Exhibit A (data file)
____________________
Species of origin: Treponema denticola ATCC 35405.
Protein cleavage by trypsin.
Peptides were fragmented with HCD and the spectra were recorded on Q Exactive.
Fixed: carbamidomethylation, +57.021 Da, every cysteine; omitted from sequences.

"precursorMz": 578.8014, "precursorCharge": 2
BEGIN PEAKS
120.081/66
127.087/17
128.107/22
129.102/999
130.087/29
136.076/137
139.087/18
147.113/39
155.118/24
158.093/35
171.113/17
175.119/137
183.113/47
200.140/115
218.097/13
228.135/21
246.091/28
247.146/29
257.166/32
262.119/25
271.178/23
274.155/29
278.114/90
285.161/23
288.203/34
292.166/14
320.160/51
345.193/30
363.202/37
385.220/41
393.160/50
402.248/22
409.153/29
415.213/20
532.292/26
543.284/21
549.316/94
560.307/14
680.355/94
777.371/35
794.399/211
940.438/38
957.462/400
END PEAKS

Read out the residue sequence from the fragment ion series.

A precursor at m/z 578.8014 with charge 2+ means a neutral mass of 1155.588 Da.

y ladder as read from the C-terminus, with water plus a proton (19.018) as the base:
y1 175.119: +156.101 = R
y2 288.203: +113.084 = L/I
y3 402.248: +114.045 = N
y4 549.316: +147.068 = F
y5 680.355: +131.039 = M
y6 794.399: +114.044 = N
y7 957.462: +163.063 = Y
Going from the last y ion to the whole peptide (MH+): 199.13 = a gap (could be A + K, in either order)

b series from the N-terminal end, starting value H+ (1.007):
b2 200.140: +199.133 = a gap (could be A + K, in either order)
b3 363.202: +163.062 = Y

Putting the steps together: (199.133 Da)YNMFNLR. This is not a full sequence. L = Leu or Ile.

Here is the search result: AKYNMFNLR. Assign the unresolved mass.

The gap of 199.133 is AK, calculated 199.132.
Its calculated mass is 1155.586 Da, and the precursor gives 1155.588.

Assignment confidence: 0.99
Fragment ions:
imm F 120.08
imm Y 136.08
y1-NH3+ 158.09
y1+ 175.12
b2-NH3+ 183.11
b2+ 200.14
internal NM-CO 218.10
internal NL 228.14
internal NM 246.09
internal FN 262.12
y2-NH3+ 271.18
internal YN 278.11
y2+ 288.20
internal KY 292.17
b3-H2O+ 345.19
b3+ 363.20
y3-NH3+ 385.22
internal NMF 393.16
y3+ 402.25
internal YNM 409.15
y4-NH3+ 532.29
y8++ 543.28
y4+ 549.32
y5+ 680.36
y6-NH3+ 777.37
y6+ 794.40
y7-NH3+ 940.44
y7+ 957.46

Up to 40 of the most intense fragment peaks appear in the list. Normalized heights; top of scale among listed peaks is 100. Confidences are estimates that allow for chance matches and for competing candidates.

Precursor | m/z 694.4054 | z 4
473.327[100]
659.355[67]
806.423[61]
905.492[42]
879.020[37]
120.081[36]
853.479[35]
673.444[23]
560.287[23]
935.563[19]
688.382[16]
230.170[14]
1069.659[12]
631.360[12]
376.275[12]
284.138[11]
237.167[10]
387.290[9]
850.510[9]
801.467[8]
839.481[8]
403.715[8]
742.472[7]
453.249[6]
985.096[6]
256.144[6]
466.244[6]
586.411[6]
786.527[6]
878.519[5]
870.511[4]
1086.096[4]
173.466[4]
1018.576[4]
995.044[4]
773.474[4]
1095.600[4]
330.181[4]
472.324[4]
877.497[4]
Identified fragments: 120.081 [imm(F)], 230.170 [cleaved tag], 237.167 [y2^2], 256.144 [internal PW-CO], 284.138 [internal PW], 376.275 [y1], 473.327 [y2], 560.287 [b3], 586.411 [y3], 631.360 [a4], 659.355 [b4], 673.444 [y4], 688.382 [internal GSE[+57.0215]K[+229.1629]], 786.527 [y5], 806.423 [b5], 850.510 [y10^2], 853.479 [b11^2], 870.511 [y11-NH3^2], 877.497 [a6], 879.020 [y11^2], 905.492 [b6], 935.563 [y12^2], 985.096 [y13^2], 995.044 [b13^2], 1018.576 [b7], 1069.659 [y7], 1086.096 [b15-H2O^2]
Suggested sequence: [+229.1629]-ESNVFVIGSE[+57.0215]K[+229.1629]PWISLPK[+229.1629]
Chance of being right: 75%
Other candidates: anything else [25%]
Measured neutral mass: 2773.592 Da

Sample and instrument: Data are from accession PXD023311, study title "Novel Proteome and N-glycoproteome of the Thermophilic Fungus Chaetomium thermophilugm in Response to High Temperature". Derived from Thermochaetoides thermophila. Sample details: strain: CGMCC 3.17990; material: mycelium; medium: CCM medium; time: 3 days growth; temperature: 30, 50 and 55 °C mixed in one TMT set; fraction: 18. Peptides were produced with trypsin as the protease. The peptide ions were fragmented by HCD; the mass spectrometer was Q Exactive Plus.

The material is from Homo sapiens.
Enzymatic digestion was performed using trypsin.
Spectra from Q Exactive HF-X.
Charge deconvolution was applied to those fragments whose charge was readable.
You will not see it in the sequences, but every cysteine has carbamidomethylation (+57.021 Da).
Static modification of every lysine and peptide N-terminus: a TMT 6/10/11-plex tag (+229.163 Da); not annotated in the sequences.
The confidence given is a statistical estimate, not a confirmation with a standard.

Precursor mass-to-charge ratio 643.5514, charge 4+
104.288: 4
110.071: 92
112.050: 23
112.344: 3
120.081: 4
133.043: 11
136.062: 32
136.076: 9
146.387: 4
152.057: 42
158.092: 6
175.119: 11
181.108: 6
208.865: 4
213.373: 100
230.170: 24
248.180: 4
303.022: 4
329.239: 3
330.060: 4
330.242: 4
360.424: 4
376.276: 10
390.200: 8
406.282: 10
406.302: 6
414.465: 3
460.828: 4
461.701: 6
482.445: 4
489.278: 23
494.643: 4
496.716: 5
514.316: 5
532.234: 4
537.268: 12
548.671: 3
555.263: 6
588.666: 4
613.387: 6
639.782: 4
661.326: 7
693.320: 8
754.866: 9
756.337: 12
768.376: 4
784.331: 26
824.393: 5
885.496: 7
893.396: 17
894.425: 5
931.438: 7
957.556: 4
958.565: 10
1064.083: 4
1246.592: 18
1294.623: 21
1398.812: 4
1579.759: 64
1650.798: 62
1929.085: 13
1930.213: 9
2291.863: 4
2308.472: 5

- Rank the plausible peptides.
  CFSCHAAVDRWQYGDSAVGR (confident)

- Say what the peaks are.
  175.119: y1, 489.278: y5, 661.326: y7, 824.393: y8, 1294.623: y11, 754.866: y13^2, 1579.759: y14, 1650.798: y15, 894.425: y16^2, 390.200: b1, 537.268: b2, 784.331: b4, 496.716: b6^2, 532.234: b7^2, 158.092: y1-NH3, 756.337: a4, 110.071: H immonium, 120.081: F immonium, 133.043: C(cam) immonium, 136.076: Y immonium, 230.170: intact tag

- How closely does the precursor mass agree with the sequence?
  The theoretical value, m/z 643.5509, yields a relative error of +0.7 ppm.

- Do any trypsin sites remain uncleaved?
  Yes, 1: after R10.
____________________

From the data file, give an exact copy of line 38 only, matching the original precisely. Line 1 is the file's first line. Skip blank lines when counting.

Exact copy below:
402.248/22